Complicated Applique

Today I started on the center section of the Checkerboard Flowers quilt.

If you've been following along, then you know I've been dreading doing this large and complicated applique project.  The little flower blocks were relatively easy, but this middle section is definitely the most difficult applique I've ever attempted.

For one thing, it's huge.  I put the rotary cutter in the picture to give you some scale with regard to its size.

After giving it quite a bit of thought, I decided that the best plan of attack was to work with a template to at least give myself a fighting chance of getting the placement right.  With that in mind, I made a wax paper sheet, using good old Cut-Rite Wax Paper from my kitchen
and scotch tape to make it large enough.  Also, I have some pattern weights to keep it from shifting around.

In the past when I've used a template like this, I've drawn the whole design.  With this one, however, I thought drawing the whole design would just muddy the waters, and so I decided to add each element as I went along. 

The instructions suggested starting with the largest center stems.  Also, I drew in a line where the seam for the pieced background is and also the oval representing the vase (which will be added later).  Although the stem lines are broken, there is still enough detail so that I can get a good idea where the pieces should be applied.

I'm doing fusible applique, so after making the applique element, I simply place it between the wax paper template and the background fabric, then reach under with my hand.  Using tweezers, I shift the piece around until it lines up with the markings on my template.  Here, the vase and the seam lines are very helpful in keeping the template situated correctly.  Again, the pattern weights help keep the template from shifting all around as I'm working.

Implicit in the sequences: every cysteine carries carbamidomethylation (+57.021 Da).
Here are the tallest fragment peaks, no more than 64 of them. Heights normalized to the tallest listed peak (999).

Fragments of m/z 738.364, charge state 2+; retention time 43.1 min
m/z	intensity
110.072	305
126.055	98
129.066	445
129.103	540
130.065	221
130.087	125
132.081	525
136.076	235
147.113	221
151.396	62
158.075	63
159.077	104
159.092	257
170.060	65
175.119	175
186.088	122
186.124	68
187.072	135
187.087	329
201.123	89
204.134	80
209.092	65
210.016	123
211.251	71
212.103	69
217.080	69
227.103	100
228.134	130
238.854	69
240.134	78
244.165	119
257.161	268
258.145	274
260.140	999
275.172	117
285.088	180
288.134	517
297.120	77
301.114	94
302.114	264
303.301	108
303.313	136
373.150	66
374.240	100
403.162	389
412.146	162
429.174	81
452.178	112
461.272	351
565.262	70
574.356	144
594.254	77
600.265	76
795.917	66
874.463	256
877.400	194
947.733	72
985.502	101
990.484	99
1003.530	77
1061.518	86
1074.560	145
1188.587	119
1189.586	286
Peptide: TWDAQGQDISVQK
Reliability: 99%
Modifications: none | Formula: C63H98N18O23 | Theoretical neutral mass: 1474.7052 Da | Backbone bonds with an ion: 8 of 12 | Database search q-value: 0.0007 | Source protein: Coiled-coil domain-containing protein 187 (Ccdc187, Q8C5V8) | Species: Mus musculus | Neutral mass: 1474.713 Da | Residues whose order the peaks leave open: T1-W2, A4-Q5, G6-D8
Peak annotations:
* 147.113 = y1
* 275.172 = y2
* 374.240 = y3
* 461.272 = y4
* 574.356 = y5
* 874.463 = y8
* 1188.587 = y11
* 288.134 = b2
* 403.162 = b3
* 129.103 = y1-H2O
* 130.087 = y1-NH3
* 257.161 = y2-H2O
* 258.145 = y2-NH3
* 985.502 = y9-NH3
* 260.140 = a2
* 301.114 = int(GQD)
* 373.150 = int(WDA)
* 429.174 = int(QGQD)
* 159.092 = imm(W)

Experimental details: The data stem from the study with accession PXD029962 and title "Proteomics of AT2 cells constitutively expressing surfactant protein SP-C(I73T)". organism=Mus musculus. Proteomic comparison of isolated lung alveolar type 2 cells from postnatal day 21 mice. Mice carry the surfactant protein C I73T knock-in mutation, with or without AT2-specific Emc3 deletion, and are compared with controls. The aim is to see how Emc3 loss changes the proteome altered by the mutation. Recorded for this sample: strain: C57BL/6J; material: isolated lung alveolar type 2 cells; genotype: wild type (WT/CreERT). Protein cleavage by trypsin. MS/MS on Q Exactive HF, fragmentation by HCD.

Once I have the piece where I want it, I simply iron it, fusing it to the background fabric.

I'd like to say this was easier than I expected, but it wasn't.  Using the template definitely helps.  I wouldn't attempt this any other way. 

This is much as I could stand to do for one day.  Tomorrow I'll start adding some of the flowers, and I'll add the vase at the bottom that will cover the ends of the stems.

My goal is to have this finished two weeks from today, but I've divided up the instructions so that I can have it finished in one week if I work on it a little each day. 

5 comments from clever and witty friends:

Hillbilly Tonya said...

That is alot of work, I have not done a ton of applique. It will be beautiful when you get it finished!

LynCC said...

Wow! No wonder you've been dreading it! The really intricate McKenna Ryan fusible applique I've been doing has all the individual parts printed as well as a template like this one. I feel for you! You've got a really great solution going there, and I don't think I would have thought of it.

Stray Stitches said...

I can tell already it's going to be gorgeous. Sounds as if you have everything under control.

Dana Gaffney said...

Wow! I would be pretty intimated by that pattern. Will you need to do satin or blanket stitch around all of these?

quiltzyx said...

That is a lot of applique parts - it will look great when you finish. :D